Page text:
Case Law Details

Case Name : DCIT Vs Brahmos Aerospace (Thiruvananthapuram) Ltd. (ITAT Cochin)
Appeal Number : ITA No. 742/Coch/2019
Date of Judgement/Order : 23/02/2022
Related Assessment Year : 2002-03

DCIT Vs Brahmos Aerospace (Thiruvananthapuram) Ltd. (ITAT Cochin)

Facts- The AO while giving effect to the ITAT’s order dt.29.03.2012, passed an order dated 12-03-2013 and again did not allow the carry forward of business loss to the tune of Rs. 1,34,50,050/- as the assessee has not filed the revised return of income. However, loss on account of depreciation, to the tune of Rs.1,62,04,983/- was allowed by the AO , in the second round of litigation . The matter again travelled to Ld.CIT(A) at the behest of the assessee, who was pleased to hold vide appellate order dated 10.10.2019 in second round of litigation , that the assessee has filed return of income in time and hence the assessee will be eligible to carry forward business loss also. The Ld.CIT(A) observed that the ITAT directed the AO to assess the loss of the assessee on the basis of the audited financial statements and other material in accordance with law. The assessee having filed the return of income within prescribed time although on the basis of the un­audited accounts ,and the directions of the tribunal in the first round, was to allow loss on the basis of audited accounts . The ld. CIT(A)held that the AO has exceeded his mandate to determine the loss as per the audited books of accounts and the action of the AO in denying the carry forward of loss is without any basis. Aggrieved, the Revenue has come in appeal before the tribunal.

Conclusion- Held that the carry forward of business loss cannot be denied to the assessee merely on the ground that the statutory audit/tax audit was not completed within the prescribed period.

Section 80 stipulates that return of income is to be filed within the prescribed time, which assesse did complied with although provisional financial statements were filed along with return of income. Moreover, the tribunal in first round of litigation has directed AO to assess income/ loss of the assesse on the basis of audited financial accounts and other materials in accordance with law .Thus, under the above facts and circumstances, we are of the considered view, that there is no justification for denying the carry forward of the business loss for the year under consideration based on the audited financial statements keeping in view applicable and relevant provisions of the 1961 Act for computing such loss, and we confirm the appellate order of the ld. CIT(A).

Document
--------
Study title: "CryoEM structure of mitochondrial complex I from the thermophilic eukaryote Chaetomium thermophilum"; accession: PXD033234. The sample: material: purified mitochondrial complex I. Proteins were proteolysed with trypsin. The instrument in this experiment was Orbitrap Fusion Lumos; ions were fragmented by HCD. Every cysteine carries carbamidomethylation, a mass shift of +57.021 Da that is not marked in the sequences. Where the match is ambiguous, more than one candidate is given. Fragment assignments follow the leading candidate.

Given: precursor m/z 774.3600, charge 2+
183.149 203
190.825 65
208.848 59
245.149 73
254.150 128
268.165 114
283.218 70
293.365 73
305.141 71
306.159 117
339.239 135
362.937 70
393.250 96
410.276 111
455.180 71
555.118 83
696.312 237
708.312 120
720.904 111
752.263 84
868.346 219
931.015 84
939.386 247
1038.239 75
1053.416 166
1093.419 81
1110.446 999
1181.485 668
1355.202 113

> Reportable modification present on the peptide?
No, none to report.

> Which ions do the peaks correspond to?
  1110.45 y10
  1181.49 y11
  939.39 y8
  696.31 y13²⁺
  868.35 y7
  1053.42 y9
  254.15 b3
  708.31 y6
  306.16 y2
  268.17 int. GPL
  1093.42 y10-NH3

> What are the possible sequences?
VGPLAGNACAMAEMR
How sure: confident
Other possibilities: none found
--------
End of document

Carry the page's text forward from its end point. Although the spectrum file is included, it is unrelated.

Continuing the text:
FULL TEXT OF THE ORDER OF ITAT COCHIN

This appeal, filed by Revenue, being ITA No.742/Coch/2019, is directed against the appellate order dated 10.10.2019 in Appeal ITA No.9/TVM/CIT(A)/TVM/2013-14 passed by learnedCommissioner of Income Tax (Appeals)-Thiruvananthapuram (hereinafter called “theCIT(A)”),for assessment year(ay):2002-03, the appellate proceedingshad arisen before learned CIT(A) from order giving effect to ITAT’s order, dated 12.03.2013 passed by learned Assessing Officer (hereinafter called “the AO”). This is second round of litigation before Income Tax Appellate Tribunal , Cochin Bench, Cochin(hereinafter called “ the tribunal”) , where in the first round of litigation the tribunal was pleased to set aside the appellate order passed by ld. CIT(A) and restore the matter to the file of the AO with direction to assess the income/loss of the assesse on the basis of audited financial statements and other material in accordance with law, vide appellate order dated 29.03.2012 in ITA No. 601/Coch/2010 for ay:2002-03. We have heard this appeal in open court.

2. The Revenue has raised the following grounds of appeal in memo of appeal filed with the tribunal, in ITA No. 742/Coch/2019 for ay: 2002-03, which is a second round of litigation before tribunal, as reproduced hereunder:

1.The Learned CIT (Appeals), Thiruvananthapuram erred in concluding that “the action of the Assessing Officer is without any basis”. The Assessing officer has denied the claim of carry forward of loss as per Section 80 of the Incometax Act, by which “no loss which has not been determined in pursuance of a return filed in accordance with the provisions of section 139(3) of the Act, shall be carried forwarded and set off

2.The Learned CIT (Appeals), Thiruvananthapuram erred in concluding that” since the appellant had filed return on time it is eligible to carry forward the business loss also”. The appellant filed the original return in time by claiming the carry forward loss as per the provisional accounts which was likely to undergo change on audit of the accounts.

3.The Ld. CIT(A) ought to have noticed that the appellant had enough time to file the revised return of income by claiming loss as per the audited accounts as the audit was completed on 05.02.2003 and the time limit for filing revised return for AY2002-03 was 31.03.2004. The assessment was completed only on 28.02.2005.

4.The Hon’ble ITAT had set aside the entire issue to the file of Assessing Officer with a direction to assess the income/loss of the assessee on the basis of audited financial statements and other materials “in accordance with law”. Thus, the Ld. CIT(A) erred in stating that the Assessing Officer has exceeded the mandate given by the Tribunal “to determine the loss as per audited books” (para 4.2 of the order).

5.The constitutional validity of Section 80 of the Income tax Act is under challenge as the CIT(A) has failed to appreciate the specific provision that business loss which has not been determined in pursuance of a return filed cannot be carried forwarded.